The way insurance companies investigate every little detail so as to enable them to get out of a claim, I would NEVER house a car in a "temporary" garage with them thinking it's a "permanent" garage, once they investigate the claim, they'll deny it. I have mine with State Farm, they've never asked about that, just sayin.
I also have state farm and no question about storage,just ask how often I drive and how much money it was worth.
I had my car insured with Haggerty. I took the car to work because I had an afternoon appointment to have it detailed for a show the next day. On the way from work to the detailer I was hit by a modern car, about $4000 worth of damage. Haggerty refused the claim and I had to sue the other driver's insurance. Paid every thing out of my pocket for 2 years till it was settled. never use Haggerty again!!!!
I am no insurance company apologist, but there are some ground rules insurers require us (car owners) to follow if we want them to protect us from loss.
The relationship assumes we will do our best to protect our/their asset to the best of our ability at all times. That is what the contract is all about. The insurance companies also have access to a lot more information than we do about how losses occur. They know, for example, that a higher number of losses occur when cars are left outside or in an unprotected manner. To them, this is a preventable loss. So as the perceived risk to them increases, they must: 1. raise the premiums or 2. decline to insure the vehicle.
Unfortunately, over the last few years, Insurance companies, who agree to insure antique and Classic cars, have seen their losses increase to the point that they are becoming much more particular about what and who they will cover.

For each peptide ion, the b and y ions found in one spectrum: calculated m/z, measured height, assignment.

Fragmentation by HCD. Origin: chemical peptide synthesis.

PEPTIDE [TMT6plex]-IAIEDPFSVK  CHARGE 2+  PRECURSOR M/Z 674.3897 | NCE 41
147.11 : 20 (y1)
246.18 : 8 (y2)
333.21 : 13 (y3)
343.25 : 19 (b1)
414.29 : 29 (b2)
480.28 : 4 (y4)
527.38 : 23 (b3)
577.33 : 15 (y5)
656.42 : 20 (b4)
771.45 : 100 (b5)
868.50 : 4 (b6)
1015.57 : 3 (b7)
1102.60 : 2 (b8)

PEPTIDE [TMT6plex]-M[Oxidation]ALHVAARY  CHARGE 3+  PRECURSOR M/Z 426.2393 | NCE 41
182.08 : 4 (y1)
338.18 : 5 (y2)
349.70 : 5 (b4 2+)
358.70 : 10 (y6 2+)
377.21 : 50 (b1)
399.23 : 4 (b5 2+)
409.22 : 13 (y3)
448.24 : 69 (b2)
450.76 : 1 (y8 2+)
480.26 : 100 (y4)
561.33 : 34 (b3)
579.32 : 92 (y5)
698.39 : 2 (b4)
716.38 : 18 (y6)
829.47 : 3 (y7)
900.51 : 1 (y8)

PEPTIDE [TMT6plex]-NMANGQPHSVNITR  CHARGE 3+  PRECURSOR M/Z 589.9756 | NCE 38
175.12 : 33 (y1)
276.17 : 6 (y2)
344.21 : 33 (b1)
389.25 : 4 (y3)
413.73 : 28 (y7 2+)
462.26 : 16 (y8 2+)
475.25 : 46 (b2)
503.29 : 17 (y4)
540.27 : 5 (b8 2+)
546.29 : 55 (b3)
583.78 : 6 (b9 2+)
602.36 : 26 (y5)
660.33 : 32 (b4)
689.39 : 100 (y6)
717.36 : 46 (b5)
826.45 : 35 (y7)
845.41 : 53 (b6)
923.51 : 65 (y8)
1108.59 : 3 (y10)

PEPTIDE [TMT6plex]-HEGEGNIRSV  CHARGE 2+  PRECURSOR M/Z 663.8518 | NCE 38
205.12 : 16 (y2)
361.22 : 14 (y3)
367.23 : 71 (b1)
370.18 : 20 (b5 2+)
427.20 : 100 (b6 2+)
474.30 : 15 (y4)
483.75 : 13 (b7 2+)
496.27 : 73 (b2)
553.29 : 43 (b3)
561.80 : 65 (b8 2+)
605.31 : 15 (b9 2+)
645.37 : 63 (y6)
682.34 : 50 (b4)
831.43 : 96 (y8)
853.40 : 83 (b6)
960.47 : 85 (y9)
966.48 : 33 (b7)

Believe it or not there are some people out there who will destroy their cars when cash gets tight or their stash runs low to collect on their policies.
I am aware of two such cases in the last 10 years but with no "hard" evidence to confirm what I know, was told by the police there was nothing they could do. As a result our policy cost increases, more claims are investigated (turned down)and new policy requests are subject to tighter scrutiny.
It's just another case, I guess you could say, of the few ruining it for the rest of us.
Tom, Thats the first negative thing Iv ever heard about Hagerty. May I ask how long ago that was? I think Haggerty will let you do a work drive once in a while. Iv been with Hagerty for many years
If it is the other drivers fault, then his insurance is responsible. If he has no insurance then your uninsured motorist coverage will pay the claim. You can not expect the insurance company to pay a claim just to make your life easier if it's the other drivers fault.
I have J.C Taylor insurance and have no complaints. They did not pay for the damage when my car was rear ended because it was the other drivers fault and his insurance accepted responsibility.
In my experience with situations where the other driver is at fault, my insurance fronted the repairs to my car anyhow, then recovered from the other drivers insurance. Your insurance should, and most do, insulate you from these kinds of problems and keep you "whole" to the extent possible, regardless of who is ultimately financially responsible.
This accident happened about 4 years ago. I thought that my insurance company would pay and then go after the other driver, but they would offer no help. It took a lawyer and the courts to work it out.
Hagerty said that since I drove the car to work it was not covered under the policy.
If you look at their website, as I have recently, you'll find that you can choose where and how much you intend to drive the car and they'll insure it accordingly.
I was not asked anything about how many miles or where the car was driven. I was told by my agent that the car was not to be used as a principle means of transportation.
Tom, Thats normal for any collector insurance. But once in a while I believe is allowed.